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Polk County news and the Tryon bee. (Tryon, Polk Co., N.C.) 1915-1920, December 06, 1918, Image 6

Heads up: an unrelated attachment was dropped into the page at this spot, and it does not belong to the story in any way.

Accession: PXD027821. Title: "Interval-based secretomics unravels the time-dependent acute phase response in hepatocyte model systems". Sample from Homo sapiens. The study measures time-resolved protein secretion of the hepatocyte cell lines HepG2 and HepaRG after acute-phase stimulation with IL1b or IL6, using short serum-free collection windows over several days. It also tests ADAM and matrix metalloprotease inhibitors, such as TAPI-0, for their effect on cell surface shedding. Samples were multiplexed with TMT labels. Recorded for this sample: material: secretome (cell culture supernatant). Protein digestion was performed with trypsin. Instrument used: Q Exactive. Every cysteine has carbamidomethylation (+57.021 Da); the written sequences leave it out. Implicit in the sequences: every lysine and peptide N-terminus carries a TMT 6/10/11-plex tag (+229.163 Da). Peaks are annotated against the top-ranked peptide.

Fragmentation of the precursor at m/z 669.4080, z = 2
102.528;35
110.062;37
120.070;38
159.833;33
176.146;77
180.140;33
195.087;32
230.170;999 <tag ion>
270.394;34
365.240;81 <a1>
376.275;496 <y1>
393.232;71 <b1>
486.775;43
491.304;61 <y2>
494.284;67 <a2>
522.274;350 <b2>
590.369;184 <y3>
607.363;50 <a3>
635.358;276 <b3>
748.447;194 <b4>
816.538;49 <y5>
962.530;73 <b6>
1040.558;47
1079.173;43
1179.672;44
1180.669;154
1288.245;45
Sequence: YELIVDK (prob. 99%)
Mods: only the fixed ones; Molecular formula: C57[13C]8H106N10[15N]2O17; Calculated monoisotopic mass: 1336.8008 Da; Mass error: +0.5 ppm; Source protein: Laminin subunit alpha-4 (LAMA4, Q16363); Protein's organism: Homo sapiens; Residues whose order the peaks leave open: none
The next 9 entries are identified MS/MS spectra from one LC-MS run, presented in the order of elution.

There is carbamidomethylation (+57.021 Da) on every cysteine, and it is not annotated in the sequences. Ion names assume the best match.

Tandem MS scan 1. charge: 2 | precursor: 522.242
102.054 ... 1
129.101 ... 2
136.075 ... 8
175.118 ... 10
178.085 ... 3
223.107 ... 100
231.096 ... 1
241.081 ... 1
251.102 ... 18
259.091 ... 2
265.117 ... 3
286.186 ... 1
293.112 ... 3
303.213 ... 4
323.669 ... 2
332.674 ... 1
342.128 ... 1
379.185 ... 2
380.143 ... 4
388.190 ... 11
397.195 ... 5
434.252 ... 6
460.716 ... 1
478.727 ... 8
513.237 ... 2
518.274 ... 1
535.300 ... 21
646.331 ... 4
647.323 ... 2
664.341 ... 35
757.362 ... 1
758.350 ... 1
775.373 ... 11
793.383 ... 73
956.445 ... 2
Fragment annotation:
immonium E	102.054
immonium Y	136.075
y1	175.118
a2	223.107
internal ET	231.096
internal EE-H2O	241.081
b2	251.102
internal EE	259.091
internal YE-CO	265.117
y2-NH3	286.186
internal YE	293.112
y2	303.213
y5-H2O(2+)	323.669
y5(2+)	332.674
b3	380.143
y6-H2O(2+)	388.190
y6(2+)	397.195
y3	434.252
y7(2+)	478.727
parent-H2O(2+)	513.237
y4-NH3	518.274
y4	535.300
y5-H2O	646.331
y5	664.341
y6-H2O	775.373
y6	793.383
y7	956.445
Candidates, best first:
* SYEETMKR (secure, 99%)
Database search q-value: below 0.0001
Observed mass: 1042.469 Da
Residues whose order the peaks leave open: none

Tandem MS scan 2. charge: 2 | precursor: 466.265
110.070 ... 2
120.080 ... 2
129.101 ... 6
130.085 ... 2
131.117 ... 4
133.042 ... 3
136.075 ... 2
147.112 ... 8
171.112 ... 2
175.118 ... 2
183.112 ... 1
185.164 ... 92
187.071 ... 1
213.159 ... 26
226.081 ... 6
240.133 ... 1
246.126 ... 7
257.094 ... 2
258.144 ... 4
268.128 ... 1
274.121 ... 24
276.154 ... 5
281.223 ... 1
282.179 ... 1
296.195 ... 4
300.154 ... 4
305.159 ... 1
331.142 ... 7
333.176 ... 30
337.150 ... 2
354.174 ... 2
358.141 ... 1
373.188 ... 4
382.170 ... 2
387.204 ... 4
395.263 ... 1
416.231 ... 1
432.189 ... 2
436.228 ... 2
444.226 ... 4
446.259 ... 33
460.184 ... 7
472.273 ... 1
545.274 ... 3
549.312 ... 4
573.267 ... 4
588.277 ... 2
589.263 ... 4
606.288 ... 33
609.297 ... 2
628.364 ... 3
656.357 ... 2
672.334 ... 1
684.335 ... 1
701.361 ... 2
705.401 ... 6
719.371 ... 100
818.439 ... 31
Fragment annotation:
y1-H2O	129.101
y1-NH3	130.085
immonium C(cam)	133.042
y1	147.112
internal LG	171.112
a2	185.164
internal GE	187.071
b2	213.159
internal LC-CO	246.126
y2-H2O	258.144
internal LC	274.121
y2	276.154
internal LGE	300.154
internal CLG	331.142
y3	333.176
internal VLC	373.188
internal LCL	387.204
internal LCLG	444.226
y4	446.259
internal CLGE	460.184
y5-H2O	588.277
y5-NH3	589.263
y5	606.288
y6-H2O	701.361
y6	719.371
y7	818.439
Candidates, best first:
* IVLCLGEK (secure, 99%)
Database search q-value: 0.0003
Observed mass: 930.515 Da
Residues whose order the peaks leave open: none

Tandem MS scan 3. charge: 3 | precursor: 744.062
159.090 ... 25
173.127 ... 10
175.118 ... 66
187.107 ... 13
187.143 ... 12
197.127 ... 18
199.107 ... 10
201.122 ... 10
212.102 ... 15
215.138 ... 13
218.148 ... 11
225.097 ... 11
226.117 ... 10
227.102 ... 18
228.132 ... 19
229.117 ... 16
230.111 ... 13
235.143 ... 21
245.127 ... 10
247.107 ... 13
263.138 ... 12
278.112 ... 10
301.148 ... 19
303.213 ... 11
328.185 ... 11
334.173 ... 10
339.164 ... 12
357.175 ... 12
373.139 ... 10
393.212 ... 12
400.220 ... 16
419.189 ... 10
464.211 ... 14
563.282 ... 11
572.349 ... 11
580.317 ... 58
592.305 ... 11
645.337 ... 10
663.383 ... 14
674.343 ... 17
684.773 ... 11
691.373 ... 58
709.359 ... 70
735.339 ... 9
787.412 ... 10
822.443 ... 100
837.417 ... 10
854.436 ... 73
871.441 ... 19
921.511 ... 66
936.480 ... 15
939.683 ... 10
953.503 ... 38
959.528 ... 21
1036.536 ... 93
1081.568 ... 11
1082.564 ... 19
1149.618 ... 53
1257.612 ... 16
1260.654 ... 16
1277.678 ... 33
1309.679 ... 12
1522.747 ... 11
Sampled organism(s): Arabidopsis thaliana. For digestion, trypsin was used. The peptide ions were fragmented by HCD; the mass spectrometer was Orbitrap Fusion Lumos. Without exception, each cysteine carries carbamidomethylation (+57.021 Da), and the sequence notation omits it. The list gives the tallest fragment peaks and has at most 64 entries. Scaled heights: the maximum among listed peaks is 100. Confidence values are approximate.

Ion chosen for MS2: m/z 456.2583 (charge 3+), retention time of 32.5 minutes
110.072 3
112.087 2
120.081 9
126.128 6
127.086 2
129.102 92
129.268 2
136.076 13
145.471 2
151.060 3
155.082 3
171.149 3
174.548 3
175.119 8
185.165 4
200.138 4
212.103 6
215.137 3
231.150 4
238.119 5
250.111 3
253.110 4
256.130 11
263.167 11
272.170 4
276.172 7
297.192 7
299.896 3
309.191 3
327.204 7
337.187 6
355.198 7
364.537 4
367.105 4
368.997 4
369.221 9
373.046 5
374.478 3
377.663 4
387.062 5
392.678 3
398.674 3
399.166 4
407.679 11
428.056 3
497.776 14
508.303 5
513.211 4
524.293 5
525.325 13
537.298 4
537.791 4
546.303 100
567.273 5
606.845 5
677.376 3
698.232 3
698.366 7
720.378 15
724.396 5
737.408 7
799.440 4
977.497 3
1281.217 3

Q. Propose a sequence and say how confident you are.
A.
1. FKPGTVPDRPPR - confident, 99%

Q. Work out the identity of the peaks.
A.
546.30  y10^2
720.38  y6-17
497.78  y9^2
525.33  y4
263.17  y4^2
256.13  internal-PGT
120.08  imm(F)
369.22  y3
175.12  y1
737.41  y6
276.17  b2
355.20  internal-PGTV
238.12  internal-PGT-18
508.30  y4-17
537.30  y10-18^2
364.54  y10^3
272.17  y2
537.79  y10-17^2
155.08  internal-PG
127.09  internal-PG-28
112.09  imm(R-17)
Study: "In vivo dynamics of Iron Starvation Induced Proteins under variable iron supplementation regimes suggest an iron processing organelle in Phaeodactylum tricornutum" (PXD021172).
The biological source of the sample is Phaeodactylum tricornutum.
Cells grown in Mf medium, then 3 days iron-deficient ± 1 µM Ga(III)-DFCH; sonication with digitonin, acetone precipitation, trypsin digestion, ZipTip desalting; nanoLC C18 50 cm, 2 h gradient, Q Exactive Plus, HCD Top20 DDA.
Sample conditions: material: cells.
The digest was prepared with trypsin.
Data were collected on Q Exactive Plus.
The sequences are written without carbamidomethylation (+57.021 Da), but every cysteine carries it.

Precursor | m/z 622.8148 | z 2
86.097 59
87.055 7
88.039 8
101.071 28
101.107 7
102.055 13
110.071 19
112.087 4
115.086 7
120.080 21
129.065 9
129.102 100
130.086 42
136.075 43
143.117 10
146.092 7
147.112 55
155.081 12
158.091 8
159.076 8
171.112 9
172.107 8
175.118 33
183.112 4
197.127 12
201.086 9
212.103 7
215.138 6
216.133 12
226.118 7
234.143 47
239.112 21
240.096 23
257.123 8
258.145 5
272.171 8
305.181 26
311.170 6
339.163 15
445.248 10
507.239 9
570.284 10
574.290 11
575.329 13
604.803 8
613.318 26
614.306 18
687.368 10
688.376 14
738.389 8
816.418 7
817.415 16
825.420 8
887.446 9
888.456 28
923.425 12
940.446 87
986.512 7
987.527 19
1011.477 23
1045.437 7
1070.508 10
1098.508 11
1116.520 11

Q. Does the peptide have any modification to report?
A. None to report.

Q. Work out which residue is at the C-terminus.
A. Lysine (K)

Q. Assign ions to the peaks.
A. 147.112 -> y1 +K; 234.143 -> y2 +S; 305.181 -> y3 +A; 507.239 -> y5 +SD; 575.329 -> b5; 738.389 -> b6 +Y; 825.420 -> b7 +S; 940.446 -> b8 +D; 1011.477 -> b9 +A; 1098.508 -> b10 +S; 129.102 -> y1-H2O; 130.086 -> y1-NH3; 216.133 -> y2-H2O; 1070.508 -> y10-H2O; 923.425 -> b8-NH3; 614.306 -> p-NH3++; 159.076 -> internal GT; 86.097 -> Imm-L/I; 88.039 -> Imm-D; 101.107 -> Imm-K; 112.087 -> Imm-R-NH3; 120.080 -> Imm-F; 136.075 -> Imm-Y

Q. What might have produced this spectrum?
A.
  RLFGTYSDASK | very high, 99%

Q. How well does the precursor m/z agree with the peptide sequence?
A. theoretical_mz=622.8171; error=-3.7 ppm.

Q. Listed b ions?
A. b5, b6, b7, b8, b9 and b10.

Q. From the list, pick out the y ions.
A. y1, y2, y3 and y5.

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H it ! .a f 1 I H '.! i 1 ! i 5 I' 'v !., ! J I: v v 'I if I i i - n u BRIBE . OF BATTLE in CHAPTER XI Continued. . . Ada Kenson turned and ran toward Xjrk with a scream. She did not rec ocaize him, Mark could see that Tbt discipline of a lifetime held Hark steady. He stood confronting Jjellerman, but did not raise a hand cn to guard himself. Kellerman jSared at him in speechless fury. And ifitn then It seemed a little singular fl Mark that Hartley disappeared, so swiftly and silently that neither the ansa nor the woman knew he had been tfljwe. Then Kellerman turet into hysterical Jkvgfcter. the spy from the , war.depart-. jurat," he cried. "The fellow . we xttbed out of the army for treachery, aorsqaerading here In uniform. A i&ak wall and a firing squad for you ftcaaarrew, my manl" Ada Kenson sprang between them. B doesn't mean that !" she cried, jraog into Mark's face dubiously. recognized Mark now, but Mark mid see that the recognition meant &HIto her; probably he had been only m trivial incident In her career. "Lis tea t me!" she whispered In Mark's met. "He has been drinking. It will ike all right. Just go back and keep 404a to yourself. You'll get a fifty (Mhr bill by the next post, and ten 'flnary month afterward, so long as you Saeft see anything. Understand? He 'Jasat responsible " Mark turned away In disgust, but he -imagined thewarped mind that caught 8 this Lope of secrecy. He went back Into the kitchen. The jcc&Eers were still there, one or two 33ed him; the incident had occupied vatij ten minutes. Annette made a Ktle mouth at him from the doorway. X4 Hark was searching In the room Jar Hartley. Tonr friend went home, I think, -miosieur le soldat," said Annette In SZsrk strode out of the Inn without wsrd. Hartley's disappearance did .wfl disturb him. Hartley was strange; Se felt that he had relied too much m Hartley. It was for him to act. He wwtld so to the Major in charge of the Jnejital, tell his story, and do the only 33xuz possible. He had no doubt any aacger that Kellerman and the Kenson msoan were partners In a far-reaching rwHSpfraey against his country, though 3 tad never before allowed himself la accept the obvious deductions from $1 Washington episode. His mind aofiraf slowly. His purpose had been redeem himself, he had thought aicrfley obsessed; now he meant to re xral everything. -Sad suddenly, out of the mist of .yeEESfc. he recalled Colonel Howard's tary of Hampton. Kellerman had 3s the chief agent in Hampton's Szzjjc fall. Suppose Hampton had 3en innocent! Suppose that Elea asrTs father had been a brave and loyal nam. whose hideous ruin and abom- 3ash3e death mlht be posthumously iduficated? - Hie Wood rushv?d to his head at the iftoHght of it. The burden of the atnowiedge of her father's shame, and its probable effect on her If ever 3fie learned had weighed heavily upon SSmtifs heart since that night in the JtnXAn Cuba. Then the Blood receded, leaving him as old as a stone. For he recalled &8a Kenson's words to Kellerman. So fSa hunter was hard upon the quarry perhaps he had already snared her. USesnor had liked Kellerman. He 3areed back his thoughts, strode Undght to barracks and turned In. CHAPTER XII. And he slept, though he had not ex pected to close his eyes that night. Se slept as soundly as his comrades, awakening, as was his habit, a few atonutes before reveille, with a mind aSapalarly clarified by sleep. He would xsk to parade before his commanding officer in the morning and state the tSastx. leaving the rest to fate. He was not destined to, for the same corporal who had put him on duty dur ane Ms previous afternoon "off" called 45a five minutes before parade. , "Too can leave them buttons, Wes aaa." he said with a grin. "You won't need to polish 'em where you're going. "She sergeant major wants you at wee." Hark hurried to the office, to find the ogeant major In company with one tae senior captains; then he remem ld that rumors of the preceding waring had sent the Major away with tfae Inspecting General. His interview mwt be postponed, then. "Weston, you'd better get your Breakfast at once," said the sergeant sKBjor. "And have your kit packed in Sweaty minutes. You and Hartley are up to the front." senior captain temporarily com- sanSng the detachment unbent from fl official air which he was trying SeniWy hard to assume. were specially asked for from aeadqnarters,- he said, "with another i. ana rm sending Hartley be- c our ixiena. Tnev want two men for the stretcher bearers "7. wen be sorry to lose yov4 Vestas A Romance of the American Army Fighting on the Battlefields of Franco By VICTOR ROUSSEA0 (Copyright, by W. G. Chapman.) Mark saluted and went out Just as Hartley appeared at the door. The sergeant major enlightened Hartley briefly. "You must have some pull at head quarters, Weston," he said. "Do you know Major Kellerman?" "A little, sir," answered Mark grimly. "Well, he seems to know all about you, and he told the O. C. over the tel ephone that he must have you. He'll be your O. C. now. for a while, so things ought to run smoothly for you." "He's not a doctor, sir." "No, but the stretcher bearers aren't a medical corps; they're attached to the th." Mark hurried away. In the barrack room, at breakfast, the two were the subject of mingled jests and congratu lations. The stretcher bearers, form ing, as It were, the last supports of the Infantry, shared with them the ETeat nroDortion of casualties. Keller- man's scheme was perfectly clear to Mark. He was In a wretched state of mind when the car steamed Into the depot at the end of the narrow-gauge line. He descended Into a city, a nushroom city of the supply and transportation department. A sergeant and corporal, with nine or ten men of the stretcher bearers' company, were waiting for the two. The little troop was returning to the trenches after five days of relief at a rest camp. "You're the two men from the base hospital?" asked the sergeant. "All right! Fall In. Right turn! Quick march !" They moved away down a slope and began to pick their way along the be ginning of a maze of trenches. The roar of guns, which had never ceased by night or day, and had long ceased to be noticeable, was louder now. Suddenly the sergeant stopped. "There was ten of you," he said to the corporal. "All here," responded the corporal. The sergeant turned to Mark. "Where's your mate?" he asked. Mark, who had been plodding along under the Impression that Hartley was following, turned round, to find that he was the last of the party. Hartley was nowhere to be seen. The sergeant ran back a few paces, to return breathless and red In the face. "He's gone, the silly fool!" he spluttered. "Must have taken the wrong turn at the bend. Go back and get him !" But Hartley was not at the bend. The sergeant joined Mark, Incredulous. They scrambled up the bank and scanned the level road. There was "no pedestrian In sight. "He's taken the wrong turn some where," Insisted the sergeant. "Come along with me! We've got to find him!" They began doubling back, shout ing, until they reached the end of the trench system. Still Hartley could not be found. ."If he ain't on hand I'll be broke," the sergeant grumbled. "And I'll break "I've No Doubt You Misunderstood Me," Said Kellerman. his head for him. You medical corps chaps are like a bunch of babies. Ought to have a nurse and baby carriage for each of you." Reluctantly he abandoned the search and they rejoined the others. . The ser geant, In an ugly mood, ordered them sharply onward, but could not resist casting occasional looks back to see if the missing man was coming. How ever, at last he resigned himself to what seemed inevitable. The trench widened into a deep, wide, parallel one extending in zigzags to rijht ajid left of them. A large dugout, made shell-proof; or, as nearly -as possible so, by a roof of heavy beams, sandbags and corrugated steel, bor,e the Red Cross upon - the door. Inside' a num ber of stretcher bearers were lounging. The sergeant halted his men and stepped Into a smaller dugout beside It In a minute he came out and beck oned to Mark to follow him. Mark entered, to .find himself in the pres ence! of the captain commanding the" stretcher bearers' company, and Kel lerman. He saluted and stood to at tention, watchjng Kellerman's I eyes wander over him appralslngly. "Orderly, Where's the man who came with you?" inquired the Captain briskly. "He disappeared on the way up, sir," answered Mark. "What do you mean by disappeared? Did you see him go back? Or was he with you one minute and gone the next?" "I thought he was behind me, sir. I didn't see him go, or know anything about It." The Captain, who had been holding the receiver of his telephone, and evi dently waiting for his connection, got it. Mark heard him sending out a gen eral notice of the absent man. He gave his number, and the name "Har ley." No doubt he had mistaken it as he received it by telephone from the hos pital that morning. "You'll parade before me tomorrow morning," said Captain Keyes to the sergeant. "Till then you are under open arrest." The sergeant saluted. "Right turn J" he said to Mark. "Walt a minute," Interposed Keller man. "I'd like to have a few words with this man, Captain Keyes." "By all means, sir," replied the Cap tain, rising. He strolled, humming, to the door of the dugout, leaving Kellerman and Mark together. "So you've enlisted under the name Weston?" inquired Kellerman. "That Is my name, sir." "It was a shock to me yesterday, Wallace. I never expected It. Your disappearance stirred . Washington a good deal. The war office would have exonerated you." In spite of his loathing of the man, Mark felt his heart begin to hammer with hope. He looked at Kellerman with pathos In his eyes; he could not hide his feelings ; he was groping amid the ruins of his world and trying to reconstruct them. "I've no doubt you misunderstood me," said Kellerman. "My association with the Kenson woman was a part of my official duties the most distasteful part, bufi one that had to be carried out You and I were the victims of -an acute piece of trickery. That fan was wired." - "From your room, sir," said Mark. "From my room," answered Keller man. "And, no doubt, by the Kenson woman's agent, that spy who called to eee you at the war office the same morning. Colonel Howard knows afl about It. He means to stand by you. He heard you had" enlisted, but he did not know you were In the medical corps, nor under an alias. He is at' the base now, Wallace. When he comes up next week I shall make it my busi ness to see him about you." "No, sir," gasped Mark. Kit doesn't matter now." "It matters to me, if not to yourself, Wallace. I cannot rid myself of the sense of partial responsibility. And as for what happened last night, you took me off my guard. 11 be frank with you. It was my duty to interest the Kenson woman. I succeeded too well. She followed me here. I couldn't bring myself to denounce her. For that I have placed my" own position In Jeopardy. When you appeared I did not know what to do or say." "You found a course of action," an swered Mark, torn between the desire to return blow for blow and to do jus tice to Kellerman, whose story left him doubtful and wondering. "Will you accept my frank apol ogy?" asked Kellerman, extending his hand." Mark took it. "I will, Major Keller man," he answered. And he made his "way to the door of the' dugout, with a feeling of warmth In his heart such as he had not known for many a month. He believed Kel lerman and yet . . . but he fought down his instinct and still believed him. CHAPTER XIII. No word had come of any project of attack on the morrow morning, in this the sergeant's prediction had prbbably proved false; yet the feeling in the air of something impending seemed to have communicated itself to the ene my's lines. A wiring party and a listening post party were out from the American trenches, and Mark was on duty with three others of the stretcher bearers' company, ready for a call. A corporal was at the dugout door. Stretcher bearers!" he whispered. The four men were on their feet Immediately, two stretchers ready. "A man MnJetween the lineu," cald tihtf corporal. nbii'Fe got to bring Mm m. li can see mm irom w jtr hole." ' , ; v ' Mark stepped upon the sentry s plat form arid saw, Indistinct ia the dark ness, a huddled form about half-way to the German trenches. - Then he heard Kellerman's voice at his side. "A man of the th got hit," he said. Brlng him In, Weston. Make a quick Job of it Corporal Balnes, you'll take charge. You two will be ready to" take out your stretcher in case anything happens," he added to the two others. The corporal led the way, crouching, toward the gap in the wires. They passed two lines, traversed a diagonal lane, and emerged beyond the third into the open. The body of the wo'und- ed man, which had disappeared, came into light, a black patch under the stars. "Get down !" whispered the corporal. They flung themselves to the ground, and proceeded to wriggle forward, un der his directions, pushing the stretch er as noiselessly as possible across the rough ground. Suddenly the man with Mark uttered an exclamation. "What the devil's he sent us on this job for?" he demanded truculently. "Shut up, you fool I" whispered the corporal hoarsely. "That ain't the man. He's been there these past three days. Dutch man he Is; every listening post party knows him. What's the good of bring ing him- In? He ain't got no head to him." "What you talking about?" snarled the corporal. "That's the man the Ma- Fought Amid a Hailstorm of Bullets. Jor said, and there ain't no other in sight. Tcht !" They flattened themselves as a rocket burst into the air above the Germaji lines. Then the machine guns burst forth. "Rat-tat-tat-tat 1" sang the bullets over head. They swished through the grass and pattered on the ground. No answer -came from the section of the Ameri can line immediately behind the de fenders, but on each side there came answering volleys, making the air an inferno of crackling death. Then, gradually, the alarm subsided. The rocket showers died down. "Now, boys I" whispered the corpo ral. They crawled onward. The huddled form came Into clear view. The body seemed to be already blending with the earth, melting Into formlessness; and there was no need to wonder whether this was of a dead or wounded man. The corporal swore. "I told you so!" mumbled Mark's companion. "I told you so. What's he sent us here for, the fool?" His words ended In a gurgle. From behind the shelter of the corpse leaped five men. Noiselessly they flung them selves upon the party of three. Mark felt a pistol at his temple. "Surrender!" hissed a voice in his ear. In a flash he realized the -trap. The three were unarmed, noncombatants ; it was a counter-raid -and Kellerman had known that the enemy were abroad that night and suspected their rendez vous. He saw his two companions being dragged, unresisting, toward the Ger man lines. Three men were with them; besides his immediate antago nist there was only one other figure in the Immediate vicinity, and that ono had half turned away. And the thought of the Infernal trap goaded Mark to madness. As his cap tor, never suspecting resistance on his part, let the muzzle of the pistol droop, Mark drew back his hand and struck upward with all his might He felt the burn of the powder as the discharged bullet sped "under his chin, he heard the startled cry of the Germans ; and then a furious outburst of machine-gun fire came from the trenches opposite. Two Very lights went up, revealing the two struggling men to the sentries on either side." Mark saw a powerful man, a ser geant, he thought, with close-cropped yellow hair and the body of a Her cules. The man dashed at him, strik ing madly with his bare fists. The two fought amid a hailstorm of bullets. (TO BE CONTINUED.) Pennsylvania's mineral resources yielded an output valued at nearly Sa.OOO.0O0LOOO last year. ' ALL LUMBERMEN KNOW There is one man who is known to every lumbetinan In; the country. He is George Wi Hotchklss of Evanstoh, 111. The lumbermen ought to know him by this time, Inasmuch as he is the oldest living lumberman in point of years in . the business. He was born In 1 1831 in New Haven, Conn. Therefore he is eighty-seven years old and proud of It. He is the first man in America to publish a lumber Journal the Lumberman's Gazette, somewhere in Michigan. In 1877 he 'came to Chicago and has been in busi ness here ever since. He is now sec retary emeritus of the Illinois Lum ber and Material Dealers' association. He goes to his work every day. Mr. Hotchklss has other holds on fame. He is one ef the" last of the Forty-niners. He started for C'fornia at seventeen. He went by &ea and he was 154 days on the way. Then he has an abundant mop of e-" - j j "u"6' liiciii. nMi your hiiir d'liU water, he says, and yon may have one like it at eighty-s v n. His bodily activity Is another thing. Water is the of thl bath following 15 minutes of exercise every morning on arising tKK Mr. Hotchklss is, among other things, a reminder 0f the growth of the city in which he has done business for more than 40 When he was born Chicago had a hundred or so inhabitants Thus i38"1 lifetime of one man still hearty and vigorous the frontier villa? Fort Dearborn has grown to be the fourth city of the world-nrohahw i?!? third. i'ruDaDiyitsthe EDUCATION plan and will also finance it. The American Library association will provide the text books. One million stu dents, four million text books and several thousands of administrative teach ers are items that indicate the size and scope of this vast project. Training schools for trades and also professional schools will be established as the need for them Is made known to the administrators abroad. Teachers and instructors will be 'chosen from the rank? of the specialized men in the army. FROM NEWSBOY TO GOVERNOR From newsboy of the lower East side of New York city to governor elect of the Empire state is the record of the onward march on the political road of Alfred E. Smith. And it has taken him only 45 years to do it. "The only genuine Tammany man who can get the anti-Tammany vote." That was the opinion expressed in Democratic circles in New Yorkjwhen the Saratoga convention unanimously chose him as its candidate, against Governor Whitman. Apparently, the opinion was correct. He has always been a Tammany man and owes it everything he lias had in the way of political preferment And he beat Whitman. Mr. Smith has been prominent in Democratic politics In New York for about 15 years. He was "discovered" in the old Fourth ward by "Big Tom" Foley. He entered politics in 1903, when he was first electpd tn tUp sembly. After serving several terms he was chosen minority leader. He be came speaker, and in his last term was majority leader. Following his sevlce at Albany, Mr. Smith was elected slier iff of York county by a plurality of -17,000. As sheriff he abolished useless positions. He was the last Incumbent of that office on a fee basis of compensation. In the last municipal election Mr. Smith was chosen president of the board of aldermen, which position makes him acting mayor when Mr. Hylan is absent from the city and which gives him three votes in the board oi estimate. WHEN THE BOYS COME BACK " Am mMM- the same spirit or Araei lt they have acquired while fighting for their country. A new race of me . were, is coming back to America and they will want to be welcome' a understanding dn our part of the seriousness of the business in n iQt have been, engaged and an appreciation of the sacrifices they bve m the country they love so well lllli HIM "1 j-V 'IMHirlMMM iimnni ooli OF THE SOLDIER John Erskine, professor of English at Columbia university, has been In trusted by the Y. M. C. A. with the task of establishing an educational war project of tremendous size and of far-reaching importance to the United States. The purpose of this project is primarily to offr opportunities of education to our solders during over seas service In order that they may'1 return home even better citizens than they were when they left. Many thousands of our soldiers will presum ably do overseas duty for some time, no matter whether peace or war con ditions prevail in Europe. The Y. M. C. A. sent Anson Phelps Stokes abroad to make a survey of the educational need of American sol diers. ' The present plan was then evolved to meet the conditions shown by his report. The Y. M. C. A will undertake the actual operation of the . fc- Mrs. Mary Hatch Willard. chair man of the executive committee America's allied co-operatic coni tee, has returned from Europe. -visited the French and Italian fr Mrs. Willard. who was decoiai the WllU ir.j.m jiti Ii.r re it 1 i : .f win lueaaiiie a nouut-ui . ,.t. among the troops, spo aks in emu astic terms of the morale iiuong American soldiers auroa cer who had ; in the Cta- She quoted a French i.j TnoriVftn-: in U'c . ont'an'I hoLi teau-Thlerry engagemc 1-1 -U ctniT fO II- . "The Americans are fine so fearless and brave, and every o them seems to be a hero." t "We must prepare no. Willard says, "to receive 01 : r heroes. They will want soim,tdeS. sides brass bands and great P They will want to be "mch plpf 1